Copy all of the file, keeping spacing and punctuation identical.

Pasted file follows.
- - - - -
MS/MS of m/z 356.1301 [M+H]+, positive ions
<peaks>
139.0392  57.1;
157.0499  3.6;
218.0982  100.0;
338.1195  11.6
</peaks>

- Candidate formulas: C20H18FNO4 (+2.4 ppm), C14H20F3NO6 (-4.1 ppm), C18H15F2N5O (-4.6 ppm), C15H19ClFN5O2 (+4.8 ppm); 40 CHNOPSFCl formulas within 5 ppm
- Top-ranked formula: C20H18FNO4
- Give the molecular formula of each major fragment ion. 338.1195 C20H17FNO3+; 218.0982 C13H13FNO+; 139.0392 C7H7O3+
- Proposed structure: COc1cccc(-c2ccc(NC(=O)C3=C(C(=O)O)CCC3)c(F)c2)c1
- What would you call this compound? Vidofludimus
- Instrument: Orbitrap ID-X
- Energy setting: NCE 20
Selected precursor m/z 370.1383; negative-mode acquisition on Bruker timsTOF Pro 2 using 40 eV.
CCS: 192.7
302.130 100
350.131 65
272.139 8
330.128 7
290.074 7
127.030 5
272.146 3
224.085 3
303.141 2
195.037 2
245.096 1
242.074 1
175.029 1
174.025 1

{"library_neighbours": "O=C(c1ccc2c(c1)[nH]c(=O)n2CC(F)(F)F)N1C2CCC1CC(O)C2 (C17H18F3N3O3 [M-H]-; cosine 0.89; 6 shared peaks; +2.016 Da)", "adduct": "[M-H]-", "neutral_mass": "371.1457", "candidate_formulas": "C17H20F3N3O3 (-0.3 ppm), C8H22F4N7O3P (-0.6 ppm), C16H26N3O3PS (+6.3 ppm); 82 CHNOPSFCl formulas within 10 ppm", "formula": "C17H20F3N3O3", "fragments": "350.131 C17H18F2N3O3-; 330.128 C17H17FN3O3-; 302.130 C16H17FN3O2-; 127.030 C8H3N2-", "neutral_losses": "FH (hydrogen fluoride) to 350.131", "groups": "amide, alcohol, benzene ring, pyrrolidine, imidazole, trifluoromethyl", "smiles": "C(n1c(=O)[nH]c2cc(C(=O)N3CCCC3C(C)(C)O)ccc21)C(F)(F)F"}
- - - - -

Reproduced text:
MS/MS of m/z 356.1301 [M+H]+, positive ions
<peaks>
139.0392  57.1;
157.0499  3.6;
218.0982  100.0;
338.1195  11.6
</peaks>

- Candidate formulas: C20H18FNO4 (+2.4 ppm), C14H20F3NO6 (-4.1 ppm), C18H15F2N5O (-4.6 ppm), C15H19ClFN5O2 (+4.8 ppm); 40 CHNOPSFCl formulas within 5 ppm
- Top-ranked formula: C20H18FNO4
- Give the molecular formula of each major fragment ion. 338.1195 C20H17FNO3+; 218.0982 C13H13FNO+; 139.0392 C7H7O3+
- Proposed structure: COc1cccc(-c2ccc(NC(=O)C3=C(C(=O)O)CCC3)c(F)c2)c1
- What would you call this compound? Vidofludimus
- Instrument: Orbitrap ID-X
- Energy setting: NCE 20
Selected precursor m/z 370.1383; negative-mode acquisition on Bruker timsTOF Pro 2 using 40 eV.
CCS: 192.7
302.130 100
350.131 65
272.139 8
330.128 7
290.074 7
127.030 5
272.146 3
224.085 3
303.141 2
195.037 2
245.096 1
242.074 1
175.029 1
174.025 1

{"library_neighbours": "O=C(c1ccc2c(c1)[nH]c(=O)n2CC(F)(F)F)N1C2CCC1CC(O)C2 (C17H18F3N3O3 [M-H]-; cosine 0.89; 6 shared peaks; +2.016 Da)", "adduct": "[M-H]-", "neutral_mass": "371.1457", "candidate_formulas": "C17H20F3N3O3 (-0.3 ppm), C8H22F4N7O3P (-0.6 ppm), C16H26N3O3PS (+6.3 ppm); 82 CHNOPSFCl formulas within 10 ppm", "formula": "C17H20F3N3O3", "fragments": "350.131 C17H18F2N3O3-; 330.128 C17H17FN3O3-; 302.130 C16H17FN3O2-; 127.030 C8H3N2-", "neutral_losses": "FH (hydrogen fluoride) to 350.131", "groups": "amide, alcohol, benzene ring, pyrrolidine, imidazole, trifluoromethyl", "smiles": "C(n1c(=O)[nH]c2cc(C(=O)N3CCCC3C(C)(C)O)ccc21)C(F)(F)F"}